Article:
From the Journals

Adding checkpoint inhibitors to radiotherapy requires particular caution in this one scenario

 

Key clinical point: Some studies suggest that adding ICIs to high-dose stereotactic intracranial radiotherapy for brain metastases might increase the risk of treatment-related brain necrosis.

Major finding: The balance of evidence suggests ICIs can be safely combined with palliative radiotherapy.

Study details: A literature review.

Disclosures: The researchers declared no competing interests related to their review article.

Source: Hwang WL et al. Nat Rev Clin Oncol. 2018 Aug;15(8):477-94.


 

FROM NATURE REVIEWS CLINICAL ONCOLOGY

Among scenarios where immune checkpoint inhibitors (ICIs) might be combined, particular caution is needed in the setting of brain metastases, according to authors of a recent clinical review.

While evidence to date is mixed, some studies do suggest that adding ICIs to high-dose stereotactic intracranial radiotherapy for brain metastases might increase the risk of treatment-related brain necrosis, the authors said.

By contrast, the balance of evidence suggests ICIs can be safely combined with palliative radiotherapy without site-specific increases in adverse events, they added.

Likewise, in patients with non–small-cell lung cancer, ICIs do not appear to increase incidence of grade 3 or greater pneumonitis when given after definitive chemoradiotherapy, in both retrospective and prospective investigations.

Nevertheless, the addition of ICIs to radiotherapy requires careful further study because of the potential for increased type or severity of toxicities, including the immune-related adverse events associated with ICIs, wrote corresponding author Jay S. Loeffler, MD, of Massachusetts General Hospital, Boston, and his colleagues.

“Caution is warranted when combining radiotherapy and ICI, especially with intracranial radiotherapy,” the researchers wrote. Their report is in Nature Reviews Clinical Oncology.

Some studies have indicated a higher rate of treatment-associated brain necrosis when ICIs are combined with intracranial radiotherapy, while others have shown no such trend, the authors said.

In one single-institution experience involving 180 patients with brain metastases undergoing stereotactic radiotherapy, incidence of treatment-associated brain necrosis was significantly higher in patients receiving an ICI, with an odds ratio of 2.4 (95% confidence interval, 1.06-5.44; P = .03).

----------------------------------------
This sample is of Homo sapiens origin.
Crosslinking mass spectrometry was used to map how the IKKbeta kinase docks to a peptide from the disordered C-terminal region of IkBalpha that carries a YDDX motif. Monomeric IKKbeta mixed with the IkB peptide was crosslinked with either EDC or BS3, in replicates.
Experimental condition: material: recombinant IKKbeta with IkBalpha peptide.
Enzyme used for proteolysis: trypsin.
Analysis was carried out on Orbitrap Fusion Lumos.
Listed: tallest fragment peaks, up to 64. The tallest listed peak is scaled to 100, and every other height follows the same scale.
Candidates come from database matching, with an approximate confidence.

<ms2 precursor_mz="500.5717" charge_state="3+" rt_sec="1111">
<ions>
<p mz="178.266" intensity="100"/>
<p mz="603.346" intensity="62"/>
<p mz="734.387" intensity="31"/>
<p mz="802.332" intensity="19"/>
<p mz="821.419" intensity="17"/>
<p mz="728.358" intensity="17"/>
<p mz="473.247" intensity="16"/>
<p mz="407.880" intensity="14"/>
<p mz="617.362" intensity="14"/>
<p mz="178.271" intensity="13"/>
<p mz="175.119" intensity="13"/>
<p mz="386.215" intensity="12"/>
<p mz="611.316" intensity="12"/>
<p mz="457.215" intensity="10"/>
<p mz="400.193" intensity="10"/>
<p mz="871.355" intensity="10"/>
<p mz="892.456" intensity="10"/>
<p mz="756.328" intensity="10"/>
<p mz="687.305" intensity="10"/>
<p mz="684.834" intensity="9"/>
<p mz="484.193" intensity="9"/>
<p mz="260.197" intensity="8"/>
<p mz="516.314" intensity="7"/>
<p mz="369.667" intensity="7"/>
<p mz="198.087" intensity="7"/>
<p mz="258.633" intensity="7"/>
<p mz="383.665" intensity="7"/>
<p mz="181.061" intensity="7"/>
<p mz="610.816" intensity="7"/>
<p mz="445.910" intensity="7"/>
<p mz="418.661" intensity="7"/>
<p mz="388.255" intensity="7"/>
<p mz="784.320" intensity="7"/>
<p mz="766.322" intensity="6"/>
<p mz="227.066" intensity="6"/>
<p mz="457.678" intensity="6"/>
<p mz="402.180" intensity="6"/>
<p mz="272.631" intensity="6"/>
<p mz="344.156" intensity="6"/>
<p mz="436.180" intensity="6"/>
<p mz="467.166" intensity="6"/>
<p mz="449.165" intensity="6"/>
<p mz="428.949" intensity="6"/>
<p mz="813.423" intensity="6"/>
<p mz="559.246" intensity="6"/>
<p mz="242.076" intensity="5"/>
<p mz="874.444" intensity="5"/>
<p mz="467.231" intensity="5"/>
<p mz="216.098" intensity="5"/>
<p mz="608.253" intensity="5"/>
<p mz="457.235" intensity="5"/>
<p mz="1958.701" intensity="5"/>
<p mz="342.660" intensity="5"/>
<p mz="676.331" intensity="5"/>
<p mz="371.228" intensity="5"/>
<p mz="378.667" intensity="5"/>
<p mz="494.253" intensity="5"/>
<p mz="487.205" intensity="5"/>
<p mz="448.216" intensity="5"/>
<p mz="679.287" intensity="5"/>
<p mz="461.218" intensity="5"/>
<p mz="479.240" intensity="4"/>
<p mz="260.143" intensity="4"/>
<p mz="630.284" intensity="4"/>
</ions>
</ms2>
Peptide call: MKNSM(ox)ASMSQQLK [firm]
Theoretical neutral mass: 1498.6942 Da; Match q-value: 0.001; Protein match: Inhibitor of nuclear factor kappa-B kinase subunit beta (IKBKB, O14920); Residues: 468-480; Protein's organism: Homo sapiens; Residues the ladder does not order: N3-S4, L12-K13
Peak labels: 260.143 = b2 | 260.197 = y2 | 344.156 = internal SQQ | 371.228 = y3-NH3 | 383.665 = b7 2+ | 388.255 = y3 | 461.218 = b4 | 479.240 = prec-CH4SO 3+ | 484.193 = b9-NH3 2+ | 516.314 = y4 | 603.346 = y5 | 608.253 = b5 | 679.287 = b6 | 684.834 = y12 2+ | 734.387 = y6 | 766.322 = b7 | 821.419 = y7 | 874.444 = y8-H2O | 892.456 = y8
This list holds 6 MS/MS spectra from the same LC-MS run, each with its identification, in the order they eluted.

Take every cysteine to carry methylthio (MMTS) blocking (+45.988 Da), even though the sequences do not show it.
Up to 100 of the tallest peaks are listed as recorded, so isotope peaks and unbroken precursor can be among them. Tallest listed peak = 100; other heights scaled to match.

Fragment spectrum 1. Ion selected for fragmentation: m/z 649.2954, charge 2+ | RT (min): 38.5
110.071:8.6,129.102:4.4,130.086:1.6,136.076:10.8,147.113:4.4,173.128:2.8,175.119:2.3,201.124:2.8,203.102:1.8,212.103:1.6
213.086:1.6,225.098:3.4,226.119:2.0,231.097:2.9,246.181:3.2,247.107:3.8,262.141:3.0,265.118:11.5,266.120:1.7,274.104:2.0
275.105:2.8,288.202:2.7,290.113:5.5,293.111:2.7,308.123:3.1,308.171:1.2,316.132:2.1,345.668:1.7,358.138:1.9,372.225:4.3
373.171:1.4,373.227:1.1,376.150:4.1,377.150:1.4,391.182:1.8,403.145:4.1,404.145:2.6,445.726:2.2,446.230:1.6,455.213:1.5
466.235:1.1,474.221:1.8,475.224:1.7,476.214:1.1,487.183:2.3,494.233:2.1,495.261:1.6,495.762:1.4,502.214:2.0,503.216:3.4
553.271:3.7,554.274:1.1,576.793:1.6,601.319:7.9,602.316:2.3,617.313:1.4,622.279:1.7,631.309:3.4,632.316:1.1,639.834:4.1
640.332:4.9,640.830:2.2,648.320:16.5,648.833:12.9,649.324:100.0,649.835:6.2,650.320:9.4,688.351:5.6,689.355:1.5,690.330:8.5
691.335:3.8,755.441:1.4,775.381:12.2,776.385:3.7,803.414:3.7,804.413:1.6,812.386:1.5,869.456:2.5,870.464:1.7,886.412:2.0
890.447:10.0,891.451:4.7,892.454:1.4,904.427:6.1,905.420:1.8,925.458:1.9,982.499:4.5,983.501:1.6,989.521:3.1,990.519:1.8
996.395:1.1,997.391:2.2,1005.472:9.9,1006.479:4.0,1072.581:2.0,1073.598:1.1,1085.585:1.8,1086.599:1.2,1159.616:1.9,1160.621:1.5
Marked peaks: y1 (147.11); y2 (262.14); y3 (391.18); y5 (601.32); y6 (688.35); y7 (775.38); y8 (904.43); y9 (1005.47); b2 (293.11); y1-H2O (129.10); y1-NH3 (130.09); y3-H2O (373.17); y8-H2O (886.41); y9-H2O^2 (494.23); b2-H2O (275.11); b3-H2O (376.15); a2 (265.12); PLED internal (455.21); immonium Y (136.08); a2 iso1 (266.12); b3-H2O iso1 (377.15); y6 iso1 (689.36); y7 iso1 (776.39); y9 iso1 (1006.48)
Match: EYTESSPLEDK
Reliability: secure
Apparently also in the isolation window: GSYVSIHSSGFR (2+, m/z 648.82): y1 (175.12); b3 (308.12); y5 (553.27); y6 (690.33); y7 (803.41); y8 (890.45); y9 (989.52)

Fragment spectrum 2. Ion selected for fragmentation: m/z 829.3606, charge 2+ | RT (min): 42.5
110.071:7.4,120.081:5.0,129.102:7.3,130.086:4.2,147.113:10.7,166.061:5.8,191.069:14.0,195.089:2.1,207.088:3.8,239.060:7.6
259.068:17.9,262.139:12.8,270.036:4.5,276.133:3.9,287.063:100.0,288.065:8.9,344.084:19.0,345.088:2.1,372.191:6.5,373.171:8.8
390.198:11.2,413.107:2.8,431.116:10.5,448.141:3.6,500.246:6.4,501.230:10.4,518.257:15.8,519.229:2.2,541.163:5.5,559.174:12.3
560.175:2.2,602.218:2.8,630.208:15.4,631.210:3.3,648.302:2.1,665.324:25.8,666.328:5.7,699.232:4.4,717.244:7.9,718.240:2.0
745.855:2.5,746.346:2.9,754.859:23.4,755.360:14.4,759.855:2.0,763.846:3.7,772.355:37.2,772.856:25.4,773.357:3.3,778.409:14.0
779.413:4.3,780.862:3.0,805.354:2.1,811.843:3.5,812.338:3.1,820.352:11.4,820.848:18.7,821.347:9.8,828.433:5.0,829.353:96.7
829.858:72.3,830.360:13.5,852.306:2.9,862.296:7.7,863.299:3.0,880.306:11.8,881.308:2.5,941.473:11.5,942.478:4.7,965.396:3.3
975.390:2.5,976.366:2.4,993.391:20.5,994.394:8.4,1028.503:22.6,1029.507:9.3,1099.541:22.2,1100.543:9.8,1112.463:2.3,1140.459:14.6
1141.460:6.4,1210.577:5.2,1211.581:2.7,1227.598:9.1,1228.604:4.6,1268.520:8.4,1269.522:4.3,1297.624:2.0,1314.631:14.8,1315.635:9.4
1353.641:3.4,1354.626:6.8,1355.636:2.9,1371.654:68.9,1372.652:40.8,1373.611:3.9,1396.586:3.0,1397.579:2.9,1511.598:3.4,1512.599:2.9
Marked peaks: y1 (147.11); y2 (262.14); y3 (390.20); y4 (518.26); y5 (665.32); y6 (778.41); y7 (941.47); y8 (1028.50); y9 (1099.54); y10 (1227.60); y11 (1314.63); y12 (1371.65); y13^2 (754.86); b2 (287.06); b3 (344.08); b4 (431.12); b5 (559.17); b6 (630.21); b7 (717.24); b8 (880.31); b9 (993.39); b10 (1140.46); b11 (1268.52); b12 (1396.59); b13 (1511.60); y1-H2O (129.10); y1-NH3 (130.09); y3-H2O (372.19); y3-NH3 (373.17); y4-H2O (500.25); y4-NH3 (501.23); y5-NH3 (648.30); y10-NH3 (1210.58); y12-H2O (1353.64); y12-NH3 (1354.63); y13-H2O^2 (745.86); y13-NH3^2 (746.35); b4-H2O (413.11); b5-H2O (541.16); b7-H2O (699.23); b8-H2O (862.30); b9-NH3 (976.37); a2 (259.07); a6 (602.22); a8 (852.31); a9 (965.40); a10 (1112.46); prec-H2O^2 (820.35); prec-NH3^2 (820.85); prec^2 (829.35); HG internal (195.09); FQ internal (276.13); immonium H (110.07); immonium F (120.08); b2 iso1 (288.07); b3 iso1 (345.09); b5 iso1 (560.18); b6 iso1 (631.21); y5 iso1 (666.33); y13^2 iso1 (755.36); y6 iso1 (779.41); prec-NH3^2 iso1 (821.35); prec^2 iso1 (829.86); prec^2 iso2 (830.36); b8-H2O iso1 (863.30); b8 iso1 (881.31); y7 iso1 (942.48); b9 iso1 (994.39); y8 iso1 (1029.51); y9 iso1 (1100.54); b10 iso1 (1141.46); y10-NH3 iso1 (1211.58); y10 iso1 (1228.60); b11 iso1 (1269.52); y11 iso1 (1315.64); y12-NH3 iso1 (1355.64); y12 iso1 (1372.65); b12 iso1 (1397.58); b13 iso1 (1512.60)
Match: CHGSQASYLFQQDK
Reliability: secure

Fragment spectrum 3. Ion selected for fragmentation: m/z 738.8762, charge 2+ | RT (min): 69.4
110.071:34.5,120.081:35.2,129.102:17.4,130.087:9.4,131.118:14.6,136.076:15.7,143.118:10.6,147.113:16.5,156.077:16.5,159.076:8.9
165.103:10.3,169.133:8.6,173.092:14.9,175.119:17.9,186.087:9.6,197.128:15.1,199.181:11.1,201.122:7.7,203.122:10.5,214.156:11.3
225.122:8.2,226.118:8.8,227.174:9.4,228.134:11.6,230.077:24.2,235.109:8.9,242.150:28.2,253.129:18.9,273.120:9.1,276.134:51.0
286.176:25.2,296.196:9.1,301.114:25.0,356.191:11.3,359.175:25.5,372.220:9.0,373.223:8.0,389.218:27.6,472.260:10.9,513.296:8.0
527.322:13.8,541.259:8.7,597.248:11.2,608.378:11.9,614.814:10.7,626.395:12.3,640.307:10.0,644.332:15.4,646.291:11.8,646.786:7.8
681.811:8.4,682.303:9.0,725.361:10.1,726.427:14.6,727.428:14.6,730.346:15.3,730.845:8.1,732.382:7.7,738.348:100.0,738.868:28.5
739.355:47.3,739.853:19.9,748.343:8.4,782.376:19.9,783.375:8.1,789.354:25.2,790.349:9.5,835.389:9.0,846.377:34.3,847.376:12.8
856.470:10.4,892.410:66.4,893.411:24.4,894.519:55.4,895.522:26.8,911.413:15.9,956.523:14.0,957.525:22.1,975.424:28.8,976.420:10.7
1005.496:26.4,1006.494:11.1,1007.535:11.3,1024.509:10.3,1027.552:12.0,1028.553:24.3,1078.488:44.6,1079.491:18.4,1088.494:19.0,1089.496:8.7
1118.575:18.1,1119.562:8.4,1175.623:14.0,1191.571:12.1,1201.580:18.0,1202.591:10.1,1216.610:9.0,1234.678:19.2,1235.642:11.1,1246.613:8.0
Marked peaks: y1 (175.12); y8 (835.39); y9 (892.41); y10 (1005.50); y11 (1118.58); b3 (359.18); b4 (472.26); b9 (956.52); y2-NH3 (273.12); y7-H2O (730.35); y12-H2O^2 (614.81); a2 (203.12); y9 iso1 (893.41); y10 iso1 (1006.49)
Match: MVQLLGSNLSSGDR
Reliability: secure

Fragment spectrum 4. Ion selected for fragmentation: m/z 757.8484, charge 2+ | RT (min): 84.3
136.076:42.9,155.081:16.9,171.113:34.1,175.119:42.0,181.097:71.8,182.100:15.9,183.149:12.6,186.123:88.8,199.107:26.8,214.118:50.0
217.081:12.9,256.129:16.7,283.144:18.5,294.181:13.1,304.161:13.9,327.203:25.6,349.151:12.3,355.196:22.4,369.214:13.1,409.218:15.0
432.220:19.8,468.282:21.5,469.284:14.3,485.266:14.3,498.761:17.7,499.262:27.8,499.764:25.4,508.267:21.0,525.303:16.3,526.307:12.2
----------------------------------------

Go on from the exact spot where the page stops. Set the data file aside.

Similarly, a retrospective single institution 480-patient study showed an incidence of treatment-associated brain necrosis of 20% for ICIs plus stereotactic radiotherapy versus 7% for radiotherapy alone (P less than .001), but substantial differences in baseline characteristics between groups limited the strength of the study’s conclusions, according to the researchers.

Increased risk is primarily in the form of asymptomatic or minimally symptomatic episodes in some series, the authors noted. A retrospective, 54-patient report showed a rate of treatment-associated brain necrosis of 30% when ICIs were combined with stereotactic radiotherapy, versus 21% for radiotherapy alone (P = .08), but the incidence of symptomatic cases was 15% in both groups, they noted.

“Intriguingly, the findings of several studies have demonstrated an association between [treatment-associated brain necrosis] and improved survival outcomes in patients with melanoma brain metastases that is similar to the independent observations of an analogous relationship between risk of [immune-related adverse events] in general and responsiveness to ICI,” the researchers wrote.

Most of the Food and Drug Administration–approved indications for ICIs are in the metastatic setting, where palliative radiotherapy is frequently important, the authors noted.

In two retrospective studies of patients with metastatic cancers receiving palliative radiotherapy with ICIs, there was a lack of clear association between the irradiated site and specific immune-related adverse events; that lack of association suggests that any toxicities arising from interactions between palliative radiotherapy and ICIs are mainly systemic, rather than local, the authors wrote.

Several retrospective series in advanced-stage melanoma patients have suggested that palliative radiotherapy plus ICIs is safe and does not significantly increase incidence of immune-related adverse events. However, findings from one series showed a correlation between both the ICI and radiotherapy dose given and the incidence of immune-related adverse events.

Prospective studies will be essential to optimize the balance between disease control and risk of morbidity associated with ICIs and radiotherapy combinations, the authors concluded.

The researchers declared no competing interests related to their review article.

SOURCE: Hwang WL, et al. Nat Rev Clin Oncol. 2018 Aug;15(8):477-494.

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